By Melissa Garcia
DENVER CBS4) – Animal control officers are patrolling the neighborhoods looking for pets left out in the cold.
Denver Animal Protection has taken over 600 calls since September. The vast majority of those calls are for dogs left outside without any way to warm up.
CBS4 followed Animal Protection Officer Katie Kirk Monday on her way out to calls in southwest Denver. In response at one call Kirk came across a home where dogs were left outside without adequate shelter.
“There’s airline kennels, which have the holes on the sides. But with the weather we’re having, it’s not going to be considered adequate shelter because the air can get in, which means there’s no way from them to heat and keep themselves warm,” said Kirk.
Kirk planned to speak with the dogs’ owner to educate him on his options to keep his pets warm.
“Sometimes it’s a matter of they can’t afford to get a dog house. And we have a program that we work with here in Denver called ‘Buddy Builders’ where we can get those people dog houses,” said Kirk.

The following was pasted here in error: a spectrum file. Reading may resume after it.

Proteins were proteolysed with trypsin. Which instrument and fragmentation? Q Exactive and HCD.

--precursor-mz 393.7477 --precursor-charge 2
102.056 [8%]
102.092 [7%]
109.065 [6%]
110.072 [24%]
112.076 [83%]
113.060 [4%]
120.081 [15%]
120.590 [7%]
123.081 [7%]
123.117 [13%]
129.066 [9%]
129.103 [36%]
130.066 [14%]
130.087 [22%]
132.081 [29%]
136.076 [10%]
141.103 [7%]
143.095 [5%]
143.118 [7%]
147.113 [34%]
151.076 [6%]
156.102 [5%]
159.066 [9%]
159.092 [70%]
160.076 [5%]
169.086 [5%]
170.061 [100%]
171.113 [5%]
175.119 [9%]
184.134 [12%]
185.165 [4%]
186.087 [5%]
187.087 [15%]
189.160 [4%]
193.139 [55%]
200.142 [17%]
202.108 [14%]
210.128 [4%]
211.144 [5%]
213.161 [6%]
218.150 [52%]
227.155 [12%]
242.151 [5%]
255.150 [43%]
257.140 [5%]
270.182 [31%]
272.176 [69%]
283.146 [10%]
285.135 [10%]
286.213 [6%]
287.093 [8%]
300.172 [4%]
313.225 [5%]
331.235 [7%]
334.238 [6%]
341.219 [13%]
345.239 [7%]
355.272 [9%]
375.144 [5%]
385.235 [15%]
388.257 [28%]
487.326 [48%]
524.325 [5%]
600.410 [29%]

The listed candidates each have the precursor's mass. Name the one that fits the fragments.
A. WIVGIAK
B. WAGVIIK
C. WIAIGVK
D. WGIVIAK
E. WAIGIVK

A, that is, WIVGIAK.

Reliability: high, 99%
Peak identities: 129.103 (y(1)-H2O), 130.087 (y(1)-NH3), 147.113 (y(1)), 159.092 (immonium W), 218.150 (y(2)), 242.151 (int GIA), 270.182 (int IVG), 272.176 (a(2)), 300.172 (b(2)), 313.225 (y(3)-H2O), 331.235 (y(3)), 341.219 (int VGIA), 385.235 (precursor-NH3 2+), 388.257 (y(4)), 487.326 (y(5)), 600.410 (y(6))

In the second call she responded to the owner had simply let her dog out to go to the bathroom. Kirk checked the dog’s ears and found that they were warm to the touch.
“As long as you’re not leaving (dogs) out for extended periods of time without a way to get out of the cold you’re fine,” said Kirk.
When in doubt about an animal’s safety, officials urge citizens to call Animal Protection.
“We always appreciate people calling in,” said Kirk. “It’s better that we get 12 calls on a dog than no calls on a dog, and that dog ends up suffering.”
Pet owners can be issued a fine up to $999 and up to a year in jail for failure to provide adequate shelter from the cold.
Animal Protection advises pet owners to keep dogs inside during periods of extreme cold. If pets have to be outside for longer periods, city ordinance requires owners to provide outdoor shelter like a dog house, porch area, or similar structure that allows animals to escape the elements.